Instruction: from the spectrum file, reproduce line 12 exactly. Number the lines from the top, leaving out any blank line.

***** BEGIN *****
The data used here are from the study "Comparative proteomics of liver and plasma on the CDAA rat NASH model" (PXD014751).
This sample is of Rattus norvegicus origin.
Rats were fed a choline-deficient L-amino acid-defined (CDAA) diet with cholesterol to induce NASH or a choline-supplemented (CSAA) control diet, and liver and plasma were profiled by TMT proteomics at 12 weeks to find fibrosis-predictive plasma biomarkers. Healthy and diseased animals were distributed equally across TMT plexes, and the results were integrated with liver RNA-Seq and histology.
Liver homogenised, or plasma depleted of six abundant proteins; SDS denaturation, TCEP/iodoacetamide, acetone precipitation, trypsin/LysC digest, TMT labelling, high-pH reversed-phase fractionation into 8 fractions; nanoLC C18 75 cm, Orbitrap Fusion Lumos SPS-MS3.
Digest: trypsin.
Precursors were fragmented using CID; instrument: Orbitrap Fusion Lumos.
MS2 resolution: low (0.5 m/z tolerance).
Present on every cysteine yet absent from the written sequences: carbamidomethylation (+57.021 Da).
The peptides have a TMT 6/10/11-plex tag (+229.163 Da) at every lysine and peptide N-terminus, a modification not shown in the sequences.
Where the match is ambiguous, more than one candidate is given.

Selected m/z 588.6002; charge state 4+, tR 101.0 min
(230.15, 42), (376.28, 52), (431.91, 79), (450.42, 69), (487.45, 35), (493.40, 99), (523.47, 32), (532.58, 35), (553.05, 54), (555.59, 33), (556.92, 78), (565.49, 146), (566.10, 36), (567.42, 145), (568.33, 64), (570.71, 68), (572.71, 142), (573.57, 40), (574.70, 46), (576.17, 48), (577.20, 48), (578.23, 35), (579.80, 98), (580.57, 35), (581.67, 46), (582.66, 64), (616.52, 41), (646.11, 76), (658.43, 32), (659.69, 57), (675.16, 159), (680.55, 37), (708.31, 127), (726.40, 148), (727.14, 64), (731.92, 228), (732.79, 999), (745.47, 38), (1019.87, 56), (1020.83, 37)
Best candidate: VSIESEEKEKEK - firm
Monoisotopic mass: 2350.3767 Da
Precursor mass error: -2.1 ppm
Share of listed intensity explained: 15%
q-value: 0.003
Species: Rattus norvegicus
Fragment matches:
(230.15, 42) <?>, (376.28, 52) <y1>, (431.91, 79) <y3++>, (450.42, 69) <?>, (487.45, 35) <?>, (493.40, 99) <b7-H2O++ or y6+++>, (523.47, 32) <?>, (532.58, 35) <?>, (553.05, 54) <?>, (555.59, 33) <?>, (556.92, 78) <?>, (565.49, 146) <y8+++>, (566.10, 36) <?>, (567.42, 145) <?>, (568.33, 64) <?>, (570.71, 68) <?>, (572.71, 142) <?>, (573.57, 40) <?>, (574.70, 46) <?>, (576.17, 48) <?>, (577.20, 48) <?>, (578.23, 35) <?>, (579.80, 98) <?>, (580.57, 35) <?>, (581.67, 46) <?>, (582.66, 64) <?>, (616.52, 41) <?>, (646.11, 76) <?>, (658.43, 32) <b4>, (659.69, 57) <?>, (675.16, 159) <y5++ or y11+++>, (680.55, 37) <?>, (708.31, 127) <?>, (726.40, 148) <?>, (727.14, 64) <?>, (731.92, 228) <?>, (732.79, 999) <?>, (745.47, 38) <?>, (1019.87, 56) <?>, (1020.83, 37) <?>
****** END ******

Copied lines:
(230.15, 42), (376.28, 52), (431.91, 79), (450.42, 69), (487.45, 35), (493.40, 99), (523.47, 32), (532.58, 35), (553.05, 54), (555.59, 33), (556.92, 78), (565.49, 146), (566.10, 36), (567.42, 145), (568.33, 64), (570.71, 68), (572.71, 142), (573.57, 40), (574.70, 46), (576.17, 48), (577.20, 48), (578.23, 35), (579.80, 98), (580.57, 35), (581.67, 46), (582.66, 64), (616.52, 41), (646.11, 76), (658.43, 32), (659.69, 57), (675.16, 159), (680.55, 37), (708.31, 127), (726.40, 148), (727.14, 64), (731.92, 228), (732.79, 999), (745.47, 38), (1019.87, 56), (1020.83, 37)